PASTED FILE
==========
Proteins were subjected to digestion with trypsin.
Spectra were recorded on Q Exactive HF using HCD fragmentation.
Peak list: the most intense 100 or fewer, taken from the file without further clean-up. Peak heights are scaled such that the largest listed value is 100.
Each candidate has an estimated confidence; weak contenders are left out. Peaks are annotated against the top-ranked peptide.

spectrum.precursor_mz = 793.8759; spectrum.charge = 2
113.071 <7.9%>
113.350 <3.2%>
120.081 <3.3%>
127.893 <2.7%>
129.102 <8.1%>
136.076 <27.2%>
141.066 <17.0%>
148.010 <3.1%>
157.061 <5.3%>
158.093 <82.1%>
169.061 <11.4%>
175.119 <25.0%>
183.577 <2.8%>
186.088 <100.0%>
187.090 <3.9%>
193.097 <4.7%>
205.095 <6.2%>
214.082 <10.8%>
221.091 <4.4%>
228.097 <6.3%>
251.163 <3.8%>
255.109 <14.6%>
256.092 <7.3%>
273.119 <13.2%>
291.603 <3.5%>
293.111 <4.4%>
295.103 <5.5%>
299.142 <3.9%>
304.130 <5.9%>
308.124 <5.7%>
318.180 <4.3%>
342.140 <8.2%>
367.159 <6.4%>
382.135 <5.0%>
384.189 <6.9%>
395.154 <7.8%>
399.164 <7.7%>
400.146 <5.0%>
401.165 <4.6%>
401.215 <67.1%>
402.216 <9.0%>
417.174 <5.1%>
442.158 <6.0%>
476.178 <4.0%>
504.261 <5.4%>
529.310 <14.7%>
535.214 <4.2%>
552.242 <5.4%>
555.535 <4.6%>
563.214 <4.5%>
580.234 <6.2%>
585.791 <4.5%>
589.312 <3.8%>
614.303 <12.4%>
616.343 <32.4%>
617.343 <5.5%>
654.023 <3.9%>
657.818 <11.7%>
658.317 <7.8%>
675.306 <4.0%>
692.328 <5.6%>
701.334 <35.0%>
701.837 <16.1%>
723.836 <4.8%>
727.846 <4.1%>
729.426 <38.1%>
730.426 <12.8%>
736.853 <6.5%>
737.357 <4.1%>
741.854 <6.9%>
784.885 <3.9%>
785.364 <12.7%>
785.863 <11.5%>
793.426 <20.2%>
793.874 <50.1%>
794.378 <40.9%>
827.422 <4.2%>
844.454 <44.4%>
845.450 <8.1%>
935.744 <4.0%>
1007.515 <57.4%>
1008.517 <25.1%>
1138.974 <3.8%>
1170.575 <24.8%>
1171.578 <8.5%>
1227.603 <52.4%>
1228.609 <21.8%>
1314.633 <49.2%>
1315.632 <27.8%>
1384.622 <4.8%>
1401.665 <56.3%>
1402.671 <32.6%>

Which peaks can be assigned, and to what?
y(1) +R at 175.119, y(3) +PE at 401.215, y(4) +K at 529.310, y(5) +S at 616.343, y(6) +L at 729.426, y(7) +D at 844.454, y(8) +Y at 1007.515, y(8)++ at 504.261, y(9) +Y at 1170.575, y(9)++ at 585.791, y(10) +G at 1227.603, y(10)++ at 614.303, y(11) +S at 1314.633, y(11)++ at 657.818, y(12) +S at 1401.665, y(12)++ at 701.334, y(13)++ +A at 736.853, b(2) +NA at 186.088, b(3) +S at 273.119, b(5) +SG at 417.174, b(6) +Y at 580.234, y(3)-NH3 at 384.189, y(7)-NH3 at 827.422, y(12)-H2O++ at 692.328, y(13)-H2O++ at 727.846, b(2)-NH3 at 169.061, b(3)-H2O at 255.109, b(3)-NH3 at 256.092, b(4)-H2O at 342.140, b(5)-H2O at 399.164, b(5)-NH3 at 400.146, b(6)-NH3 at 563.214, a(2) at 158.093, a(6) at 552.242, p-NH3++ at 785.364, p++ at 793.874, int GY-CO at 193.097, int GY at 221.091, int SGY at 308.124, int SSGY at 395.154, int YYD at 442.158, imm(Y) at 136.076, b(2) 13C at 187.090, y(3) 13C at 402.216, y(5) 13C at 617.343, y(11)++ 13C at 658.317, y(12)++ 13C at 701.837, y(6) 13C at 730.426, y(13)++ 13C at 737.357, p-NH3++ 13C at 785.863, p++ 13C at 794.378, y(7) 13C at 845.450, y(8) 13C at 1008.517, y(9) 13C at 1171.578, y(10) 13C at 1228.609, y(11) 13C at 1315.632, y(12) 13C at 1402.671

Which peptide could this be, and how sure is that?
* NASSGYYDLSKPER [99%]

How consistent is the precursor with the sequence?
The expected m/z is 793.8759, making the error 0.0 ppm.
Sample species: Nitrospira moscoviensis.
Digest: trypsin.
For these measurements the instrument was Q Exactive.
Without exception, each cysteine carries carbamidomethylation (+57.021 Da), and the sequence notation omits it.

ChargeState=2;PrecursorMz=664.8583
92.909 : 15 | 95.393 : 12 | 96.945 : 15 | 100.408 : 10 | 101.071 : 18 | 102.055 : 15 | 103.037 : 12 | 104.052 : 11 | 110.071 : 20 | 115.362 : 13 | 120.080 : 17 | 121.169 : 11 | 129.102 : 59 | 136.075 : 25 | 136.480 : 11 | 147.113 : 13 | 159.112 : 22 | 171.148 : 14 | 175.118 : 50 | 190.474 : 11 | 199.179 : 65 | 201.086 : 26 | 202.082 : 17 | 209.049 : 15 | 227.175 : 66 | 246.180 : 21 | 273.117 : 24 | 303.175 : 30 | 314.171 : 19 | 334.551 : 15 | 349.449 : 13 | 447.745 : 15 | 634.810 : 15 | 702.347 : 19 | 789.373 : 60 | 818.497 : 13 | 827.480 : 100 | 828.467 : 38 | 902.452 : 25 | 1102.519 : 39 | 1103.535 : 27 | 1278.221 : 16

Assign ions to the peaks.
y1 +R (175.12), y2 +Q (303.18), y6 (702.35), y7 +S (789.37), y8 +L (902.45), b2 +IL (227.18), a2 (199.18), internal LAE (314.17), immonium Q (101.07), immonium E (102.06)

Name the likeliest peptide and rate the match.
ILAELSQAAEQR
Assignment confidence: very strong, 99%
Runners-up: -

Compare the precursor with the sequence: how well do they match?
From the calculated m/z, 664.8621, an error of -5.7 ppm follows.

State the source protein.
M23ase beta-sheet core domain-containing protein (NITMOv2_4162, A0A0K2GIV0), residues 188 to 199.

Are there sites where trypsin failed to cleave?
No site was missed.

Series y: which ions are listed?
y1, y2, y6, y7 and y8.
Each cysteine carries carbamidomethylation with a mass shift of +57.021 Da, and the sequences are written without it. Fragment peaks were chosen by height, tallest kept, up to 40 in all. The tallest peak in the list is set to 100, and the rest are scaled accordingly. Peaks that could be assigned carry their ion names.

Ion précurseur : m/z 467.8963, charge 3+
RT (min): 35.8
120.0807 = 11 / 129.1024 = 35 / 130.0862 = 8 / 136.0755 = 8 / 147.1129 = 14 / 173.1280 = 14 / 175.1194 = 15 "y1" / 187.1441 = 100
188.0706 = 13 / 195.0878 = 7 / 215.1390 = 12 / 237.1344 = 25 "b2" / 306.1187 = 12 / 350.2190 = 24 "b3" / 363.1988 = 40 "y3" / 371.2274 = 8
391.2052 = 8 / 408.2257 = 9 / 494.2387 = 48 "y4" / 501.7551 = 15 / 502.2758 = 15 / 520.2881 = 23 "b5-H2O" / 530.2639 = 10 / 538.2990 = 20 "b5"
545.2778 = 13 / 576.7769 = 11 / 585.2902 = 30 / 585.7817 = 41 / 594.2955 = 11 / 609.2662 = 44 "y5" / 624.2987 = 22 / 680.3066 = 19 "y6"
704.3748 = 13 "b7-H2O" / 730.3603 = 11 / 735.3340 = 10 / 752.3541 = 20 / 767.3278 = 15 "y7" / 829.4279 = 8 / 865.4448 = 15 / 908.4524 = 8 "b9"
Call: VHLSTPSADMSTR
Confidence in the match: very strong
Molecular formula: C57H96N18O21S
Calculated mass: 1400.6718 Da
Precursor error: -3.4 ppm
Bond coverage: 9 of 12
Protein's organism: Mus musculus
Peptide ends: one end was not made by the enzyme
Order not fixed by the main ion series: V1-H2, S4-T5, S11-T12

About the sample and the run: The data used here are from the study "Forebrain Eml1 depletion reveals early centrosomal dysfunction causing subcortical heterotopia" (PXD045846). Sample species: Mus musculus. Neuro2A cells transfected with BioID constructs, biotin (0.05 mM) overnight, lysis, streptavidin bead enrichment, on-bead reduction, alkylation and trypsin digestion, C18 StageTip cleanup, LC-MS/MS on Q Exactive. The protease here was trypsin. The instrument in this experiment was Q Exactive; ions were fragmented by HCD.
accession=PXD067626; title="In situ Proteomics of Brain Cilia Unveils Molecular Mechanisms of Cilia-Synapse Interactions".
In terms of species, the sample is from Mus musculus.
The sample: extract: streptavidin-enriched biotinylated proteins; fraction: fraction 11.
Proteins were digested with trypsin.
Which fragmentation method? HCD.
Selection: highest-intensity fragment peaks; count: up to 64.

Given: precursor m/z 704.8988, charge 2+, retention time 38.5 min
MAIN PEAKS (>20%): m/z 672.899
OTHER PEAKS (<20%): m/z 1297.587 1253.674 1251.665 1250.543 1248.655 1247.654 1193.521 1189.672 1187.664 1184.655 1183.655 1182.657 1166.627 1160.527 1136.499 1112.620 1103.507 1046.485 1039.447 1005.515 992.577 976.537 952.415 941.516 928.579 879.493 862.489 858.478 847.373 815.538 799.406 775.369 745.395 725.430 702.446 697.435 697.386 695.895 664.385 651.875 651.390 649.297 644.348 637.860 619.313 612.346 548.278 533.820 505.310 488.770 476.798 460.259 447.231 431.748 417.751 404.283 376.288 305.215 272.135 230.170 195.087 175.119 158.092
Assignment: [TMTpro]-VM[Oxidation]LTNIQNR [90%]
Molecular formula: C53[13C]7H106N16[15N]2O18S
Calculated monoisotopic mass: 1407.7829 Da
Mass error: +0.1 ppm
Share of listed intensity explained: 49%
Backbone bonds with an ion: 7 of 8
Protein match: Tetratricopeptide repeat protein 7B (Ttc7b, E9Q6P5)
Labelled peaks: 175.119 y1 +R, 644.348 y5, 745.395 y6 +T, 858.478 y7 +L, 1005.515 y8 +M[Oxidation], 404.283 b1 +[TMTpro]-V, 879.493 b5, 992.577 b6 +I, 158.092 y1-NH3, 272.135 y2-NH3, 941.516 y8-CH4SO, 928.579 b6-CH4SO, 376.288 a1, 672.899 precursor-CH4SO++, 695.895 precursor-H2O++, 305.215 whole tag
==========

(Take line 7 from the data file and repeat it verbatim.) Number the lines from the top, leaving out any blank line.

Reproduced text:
113.350 <3.2%>